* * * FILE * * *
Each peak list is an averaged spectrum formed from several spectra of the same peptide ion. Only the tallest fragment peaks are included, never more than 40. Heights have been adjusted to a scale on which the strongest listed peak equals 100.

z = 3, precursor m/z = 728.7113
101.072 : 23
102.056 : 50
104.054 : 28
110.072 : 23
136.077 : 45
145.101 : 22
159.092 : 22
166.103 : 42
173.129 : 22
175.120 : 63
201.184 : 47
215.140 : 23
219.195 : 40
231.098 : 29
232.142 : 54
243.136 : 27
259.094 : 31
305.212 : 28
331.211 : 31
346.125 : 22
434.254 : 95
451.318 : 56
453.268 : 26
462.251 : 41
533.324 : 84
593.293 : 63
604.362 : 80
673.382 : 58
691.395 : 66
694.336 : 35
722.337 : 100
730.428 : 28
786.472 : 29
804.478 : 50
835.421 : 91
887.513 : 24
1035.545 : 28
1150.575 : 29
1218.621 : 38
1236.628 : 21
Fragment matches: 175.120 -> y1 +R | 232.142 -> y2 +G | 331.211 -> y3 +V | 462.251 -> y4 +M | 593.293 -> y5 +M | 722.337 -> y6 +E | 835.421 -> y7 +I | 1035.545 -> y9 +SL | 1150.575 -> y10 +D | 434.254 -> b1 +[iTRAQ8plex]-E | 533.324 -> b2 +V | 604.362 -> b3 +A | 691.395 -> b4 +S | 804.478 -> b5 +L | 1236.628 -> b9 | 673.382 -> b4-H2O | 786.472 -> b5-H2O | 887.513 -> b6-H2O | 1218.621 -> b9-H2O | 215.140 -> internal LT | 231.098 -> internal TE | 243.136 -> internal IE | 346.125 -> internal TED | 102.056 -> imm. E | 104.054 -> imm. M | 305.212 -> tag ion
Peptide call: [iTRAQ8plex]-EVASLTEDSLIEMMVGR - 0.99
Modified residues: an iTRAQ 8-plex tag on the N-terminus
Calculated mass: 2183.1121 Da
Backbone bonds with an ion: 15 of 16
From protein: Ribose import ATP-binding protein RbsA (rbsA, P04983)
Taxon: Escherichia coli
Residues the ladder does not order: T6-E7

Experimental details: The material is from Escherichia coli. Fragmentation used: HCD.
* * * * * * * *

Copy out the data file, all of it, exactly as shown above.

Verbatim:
Each peak list is an averaged spectrum formed from several spectra of the same peptide ion. Only the tallest fragment peaks are included, never more than 40. Heights have been adjusted to a scale on which the strongest listed peak equals 100.

z = 3, precursor m/z = 728.7113
101.072 : 23
102.056 : 50
104.054 : 28
110.072 : 23
136.077 : 45
145.101 : 22
159.092 : 22
166.103 : 42
173.129 : 22
175.120 : 63
201.184 : 47
215.140 : 23
219.195 : 40
231.098 : 29
232.142 : 54
243.136 : 27
259.094 : 31
305.212 : 28
331.211 : 31
346.125 : 22
434.254 : 95
451.318 : 56
453.268 : 26
462.251 : 41
533.324 : 84
593.293 : 63
604.362 : 80
673.382 : 58
691.395 : 66
694.336 : 35
722.337 : 100
730.428 : 28
786.472 : 29
804.478 : 50
835.421 : 91
887.513 : 24
1035.545 : 28
1150.575 : 29
1218.621 : 38
1236.628 : 21
Fragment matches: 175.120 -> y1 +R | 232.142 -> y2 +G | 331.211 -> y3 +V | 462.251 -> y4 +M | 593.293 -> y5 +M | 722.337 -> y6 +E | 835.421 -> y7 +I | 1035.545 -> y9 +SL | 1150.575 -> y10 +D | 434.254 -> b1 +[iTRAQ8plex]-E | 533.324 -> b2 +V | 604.362 -> b3 +A | 691.395 -> b4 +S | 804.478 -> b5 +L | 1236.628 -> b9 | 673.382 -> b4-H2O | 786.472 -> b5-H2O | 887.513 -> b6-H2O | 1218.621 -> b9-H2O | 215.140 -> internal LT | 231.098 -> internal TE | 243.136 -> internal IE | 346.125 -> internal TED | 102.056 -> imm. E | 104.054 -> imm. M | 305.212 -> tag ion
Peptide call: [iTRAQ8plex]-EVASLTEDSLIEMMVGR - 0.99
Modified residues: an iTRAQ 8-plex tag on the N-terminus
Calculated mass: 2183.1121 Da
Backbone bonds with an ion: 15 of 16
From protein: Ribose import ATP-binding protein RbsA (rbsA, P04983)
Taxon: Escherichia coli
Residues the ladder does not order: T6-E7

Experimental details: The material is from Escherichia coli. Fragmentation used: HCD.